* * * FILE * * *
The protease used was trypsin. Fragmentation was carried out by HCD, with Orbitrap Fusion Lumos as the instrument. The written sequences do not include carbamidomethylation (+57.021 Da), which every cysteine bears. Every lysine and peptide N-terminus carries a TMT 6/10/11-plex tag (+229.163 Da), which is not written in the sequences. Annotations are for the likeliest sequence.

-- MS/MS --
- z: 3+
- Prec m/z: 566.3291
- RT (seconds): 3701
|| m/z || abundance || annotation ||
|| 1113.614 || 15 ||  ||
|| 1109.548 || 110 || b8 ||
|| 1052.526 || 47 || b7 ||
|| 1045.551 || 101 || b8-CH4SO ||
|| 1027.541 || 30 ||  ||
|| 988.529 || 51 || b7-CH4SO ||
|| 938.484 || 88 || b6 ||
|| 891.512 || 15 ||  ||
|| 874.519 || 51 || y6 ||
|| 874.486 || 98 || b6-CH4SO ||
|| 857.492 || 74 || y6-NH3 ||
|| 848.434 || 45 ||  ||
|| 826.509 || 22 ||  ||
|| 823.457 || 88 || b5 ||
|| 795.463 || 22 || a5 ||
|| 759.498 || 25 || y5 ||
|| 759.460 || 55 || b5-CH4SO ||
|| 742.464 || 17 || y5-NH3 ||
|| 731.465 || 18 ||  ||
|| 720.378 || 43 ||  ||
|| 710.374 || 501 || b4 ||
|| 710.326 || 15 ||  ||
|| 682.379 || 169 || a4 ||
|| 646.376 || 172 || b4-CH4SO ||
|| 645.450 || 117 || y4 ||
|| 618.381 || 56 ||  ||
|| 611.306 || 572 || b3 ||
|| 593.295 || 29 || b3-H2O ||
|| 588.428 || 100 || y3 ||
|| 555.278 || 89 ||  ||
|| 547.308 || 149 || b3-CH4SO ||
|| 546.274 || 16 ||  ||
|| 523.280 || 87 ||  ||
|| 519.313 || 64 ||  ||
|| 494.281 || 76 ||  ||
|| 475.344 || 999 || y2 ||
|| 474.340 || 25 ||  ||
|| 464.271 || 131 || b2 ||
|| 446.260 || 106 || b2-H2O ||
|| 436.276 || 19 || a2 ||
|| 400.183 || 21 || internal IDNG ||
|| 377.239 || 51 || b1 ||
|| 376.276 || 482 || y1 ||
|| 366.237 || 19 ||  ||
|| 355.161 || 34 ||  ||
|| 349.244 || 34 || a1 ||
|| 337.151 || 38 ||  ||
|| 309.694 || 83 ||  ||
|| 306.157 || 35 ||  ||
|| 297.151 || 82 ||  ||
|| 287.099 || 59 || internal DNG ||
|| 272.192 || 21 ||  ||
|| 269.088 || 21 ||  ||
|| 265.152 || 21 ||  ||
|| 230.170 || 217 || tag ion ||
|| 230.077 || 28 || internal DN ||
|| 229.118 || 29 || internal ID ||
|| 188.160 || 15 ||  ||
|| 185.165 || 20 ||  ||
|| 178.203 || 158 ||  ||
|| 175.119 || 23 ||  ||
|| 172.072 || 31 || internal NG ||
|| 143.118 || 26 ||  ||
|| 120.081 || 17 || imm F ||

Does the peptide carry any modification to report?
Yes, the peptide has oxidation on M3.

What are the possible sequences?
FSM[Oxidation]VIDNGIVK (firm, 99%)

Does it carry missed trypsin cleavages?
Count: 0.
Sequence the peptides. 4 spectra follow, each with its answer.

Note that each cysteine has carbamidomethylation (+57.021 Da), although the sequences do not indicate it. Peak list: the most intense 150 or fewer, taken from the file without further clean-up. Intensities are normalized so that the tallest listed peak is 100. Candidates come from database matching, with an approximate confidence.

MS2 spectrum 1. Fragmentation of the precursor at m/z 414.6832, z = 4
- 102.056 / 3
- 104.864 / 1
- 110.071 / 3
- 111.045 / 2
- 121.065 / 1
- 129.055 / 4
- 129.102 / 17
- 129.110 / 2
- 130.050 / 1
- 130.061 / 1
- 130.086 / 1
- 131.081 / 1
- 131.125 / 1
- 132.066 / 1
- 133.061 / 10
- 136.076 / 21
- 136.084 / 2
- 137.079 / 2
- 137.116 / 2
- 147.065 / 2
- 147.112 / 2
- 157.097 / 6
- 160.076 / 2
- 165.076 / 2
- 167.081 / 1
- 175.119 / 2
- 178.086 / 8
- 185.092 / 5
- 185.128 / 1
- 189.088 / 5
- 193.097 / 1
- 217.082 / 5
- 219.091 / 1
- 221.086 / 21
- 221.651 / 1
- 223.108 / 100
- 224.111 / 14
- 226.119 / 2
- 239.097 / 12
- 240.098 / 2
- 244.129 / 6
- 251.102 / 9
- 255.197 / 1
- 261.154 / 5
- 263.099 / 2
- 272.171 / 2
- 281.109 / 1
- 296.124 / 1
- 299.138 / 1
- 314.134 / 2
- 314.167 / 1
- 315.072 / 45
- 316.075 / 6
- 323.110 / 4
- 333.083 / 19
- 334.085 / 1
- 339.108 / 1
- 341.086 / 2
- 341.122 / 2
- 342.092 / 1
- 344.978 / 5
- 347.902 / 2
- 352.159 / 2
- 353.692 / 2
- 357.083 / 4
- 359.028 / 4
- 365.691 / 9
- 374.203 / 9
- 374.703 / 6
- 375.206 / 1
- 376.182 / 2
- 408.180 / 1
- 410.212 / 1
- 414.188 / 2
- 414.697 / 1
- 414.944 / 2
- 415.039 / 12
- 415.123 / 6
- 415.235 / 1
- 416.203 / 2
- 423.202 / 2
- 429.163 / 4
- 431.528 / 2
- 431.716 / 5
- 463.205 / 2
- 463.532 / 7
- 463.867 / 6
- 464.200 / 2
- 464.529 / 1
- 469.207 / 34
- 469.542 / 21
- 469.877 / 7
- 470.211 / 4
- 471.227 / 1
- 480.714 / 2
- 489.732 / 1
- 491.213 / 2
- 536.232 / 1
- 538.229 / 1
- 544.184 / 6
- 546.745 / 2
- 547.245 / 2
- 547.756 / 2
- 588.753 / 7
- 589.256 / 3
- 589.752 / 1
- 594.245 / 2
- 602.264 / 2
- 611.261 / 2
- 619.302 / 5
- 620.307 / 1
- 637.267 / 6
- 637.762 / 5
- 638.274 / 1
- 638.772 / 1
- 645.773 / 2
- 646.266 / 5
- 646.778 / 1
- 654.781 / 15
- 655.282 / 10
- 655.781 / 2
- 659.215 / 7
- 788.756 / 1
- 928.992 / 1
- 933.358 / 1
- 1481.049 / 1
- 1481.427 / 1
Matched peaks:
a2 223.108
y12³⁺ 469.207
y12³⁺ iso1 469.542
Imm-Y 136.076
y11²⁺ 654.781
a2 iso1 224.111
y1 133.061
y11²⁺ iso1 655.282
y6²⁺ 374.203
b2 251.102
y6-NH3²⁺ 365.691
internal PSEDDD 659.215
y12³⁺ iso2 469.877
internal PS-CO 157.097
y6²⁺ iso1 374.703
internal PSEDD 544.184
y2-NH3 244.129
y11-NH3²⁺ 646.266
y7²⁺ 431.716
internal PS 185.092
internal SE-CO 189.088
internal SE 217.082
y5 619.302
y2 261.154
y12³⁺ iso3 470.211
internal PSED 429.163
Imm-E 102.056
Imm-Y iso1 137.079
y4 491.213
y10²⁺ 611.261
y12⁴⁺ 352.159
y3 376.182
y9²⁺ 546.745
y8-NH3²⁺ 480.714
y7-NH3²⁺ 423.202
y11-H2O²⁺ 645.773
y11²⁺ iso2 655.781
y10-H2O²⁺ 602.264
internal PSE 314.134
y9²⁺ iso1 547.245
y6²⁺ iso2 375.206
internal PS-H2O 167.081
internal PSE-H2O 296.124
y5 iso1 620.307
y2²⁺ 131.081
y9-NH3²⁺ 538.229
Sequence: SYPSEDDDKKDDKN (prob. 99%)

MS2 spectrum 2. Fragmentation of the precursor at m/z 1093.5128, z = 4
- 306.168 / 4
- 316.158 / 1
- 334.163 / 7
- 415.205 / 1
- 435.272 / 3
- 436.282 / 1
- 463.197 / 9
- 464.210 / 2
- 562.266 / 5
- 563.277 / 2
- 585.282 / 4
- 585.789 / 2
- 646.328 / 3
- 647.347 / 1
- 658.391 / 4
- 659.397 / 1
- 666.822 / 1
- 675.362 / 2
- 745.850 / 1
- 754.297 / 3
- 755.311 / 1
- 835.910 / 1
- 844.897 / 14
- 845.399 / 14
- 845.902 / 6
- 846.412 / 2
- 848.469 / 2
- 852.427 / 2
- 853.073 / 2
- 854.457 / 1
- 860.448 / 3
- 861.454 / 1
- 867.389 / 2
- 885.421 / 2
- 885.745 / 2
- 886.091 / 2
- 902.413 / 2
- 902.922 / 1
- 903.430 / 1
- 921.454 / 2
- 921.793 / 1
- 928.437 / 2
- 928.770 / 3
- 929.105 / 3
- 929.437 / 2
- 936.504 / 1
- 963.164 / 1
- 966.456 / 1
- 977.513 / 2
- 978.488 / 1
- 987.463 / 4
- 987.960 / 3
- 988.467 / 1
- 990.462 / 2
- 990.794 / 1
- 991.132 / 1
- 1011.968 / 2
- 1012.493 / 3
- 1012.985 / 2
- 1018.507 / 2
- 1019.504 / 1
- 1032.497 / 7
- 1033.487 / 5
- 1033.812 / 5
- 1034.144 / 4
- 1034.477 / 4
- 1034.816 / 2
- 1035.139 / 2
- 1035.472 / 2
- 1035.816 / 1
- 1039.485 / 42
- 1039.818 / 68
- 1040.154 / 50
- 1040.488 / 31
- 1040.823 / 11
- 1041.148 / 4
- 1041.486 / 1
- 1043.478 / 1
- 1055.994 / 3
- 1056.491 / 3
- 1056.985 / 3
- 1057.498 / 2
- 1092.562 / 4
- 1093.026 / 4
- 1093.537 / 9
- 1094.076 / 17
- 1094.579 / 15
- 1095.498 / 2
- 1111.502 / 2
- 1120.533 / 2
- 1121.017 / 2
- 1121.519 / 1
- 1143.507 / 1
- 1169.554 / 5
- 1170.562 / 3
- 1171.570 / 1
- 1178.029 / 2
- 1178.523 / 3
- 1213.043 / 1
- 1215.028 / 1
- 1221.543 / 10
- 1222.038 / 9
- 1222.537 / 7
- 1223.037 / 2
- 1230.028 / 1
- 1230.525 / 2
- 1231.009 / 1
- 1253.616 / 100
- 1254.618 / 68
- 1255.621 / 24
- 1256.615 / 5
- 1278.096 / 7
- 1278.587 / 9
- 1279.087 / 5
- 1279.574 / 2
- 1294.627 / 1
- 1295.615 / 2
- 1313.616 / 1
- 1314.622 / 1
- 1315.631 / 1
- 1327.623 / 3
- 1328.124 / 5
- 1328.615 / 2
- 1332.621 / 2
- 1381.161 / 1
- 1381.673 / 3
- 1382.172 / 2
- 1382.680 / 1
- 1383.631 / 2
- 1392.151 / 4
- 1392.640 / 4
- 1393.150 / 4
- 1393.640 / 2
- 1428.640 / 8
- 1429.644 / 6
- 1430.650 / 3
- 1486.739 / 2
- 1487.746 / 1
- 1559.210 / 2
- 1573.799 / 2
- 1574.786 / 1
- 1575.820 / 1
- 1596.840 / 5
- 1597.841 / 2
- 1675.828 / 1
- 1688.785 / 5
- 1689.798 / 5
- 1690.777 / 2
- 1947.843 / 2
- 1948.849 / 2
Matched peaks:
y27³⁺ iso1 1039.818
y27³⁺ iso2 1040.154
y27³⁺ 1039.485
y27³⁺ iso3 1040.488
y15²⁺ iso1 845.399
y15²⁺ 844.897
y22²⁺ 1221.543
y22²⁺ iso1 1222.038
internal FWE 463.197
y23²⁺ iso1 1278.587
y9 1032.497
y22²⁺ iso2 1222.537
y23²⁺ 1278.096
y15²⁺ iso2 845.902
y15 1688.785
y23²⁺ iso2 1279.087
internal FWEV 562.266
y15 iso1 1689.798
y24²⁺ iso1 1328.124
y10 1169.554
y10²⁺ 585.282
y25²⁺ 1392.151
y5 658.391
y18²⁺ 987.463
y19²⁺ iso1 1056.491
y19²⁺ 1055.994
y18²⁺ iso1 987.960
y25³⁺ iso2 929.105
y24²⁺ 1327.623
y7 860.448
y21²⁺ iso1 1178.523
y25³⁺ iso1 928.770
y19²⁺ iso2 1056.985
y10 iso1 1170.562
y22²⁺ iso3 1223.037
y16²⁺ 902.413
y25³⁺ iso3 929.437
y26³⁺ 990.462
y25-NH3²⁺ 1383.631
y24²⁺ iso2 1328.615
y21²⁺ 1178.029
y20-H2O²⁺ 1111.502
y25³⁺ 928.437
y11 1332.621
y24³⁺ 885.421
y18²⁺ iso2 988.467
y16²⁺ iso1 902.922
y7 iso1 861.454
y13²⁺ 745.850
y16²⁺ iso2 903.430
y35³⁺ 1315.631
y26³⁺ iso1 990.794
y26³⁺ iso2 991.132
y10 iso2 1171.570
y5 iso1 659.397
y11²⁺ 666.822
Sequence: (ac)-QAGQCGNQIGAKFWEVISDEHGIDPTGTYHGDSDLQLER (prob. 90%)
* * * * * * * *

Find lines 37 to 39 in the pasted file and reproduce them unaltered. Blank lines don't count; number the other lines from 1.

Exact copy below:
|| 547.308 || 149 || b3-CH4SO ||
|| 546.274 || 16 ||  ||
|| 523.280 || 87 ||  ||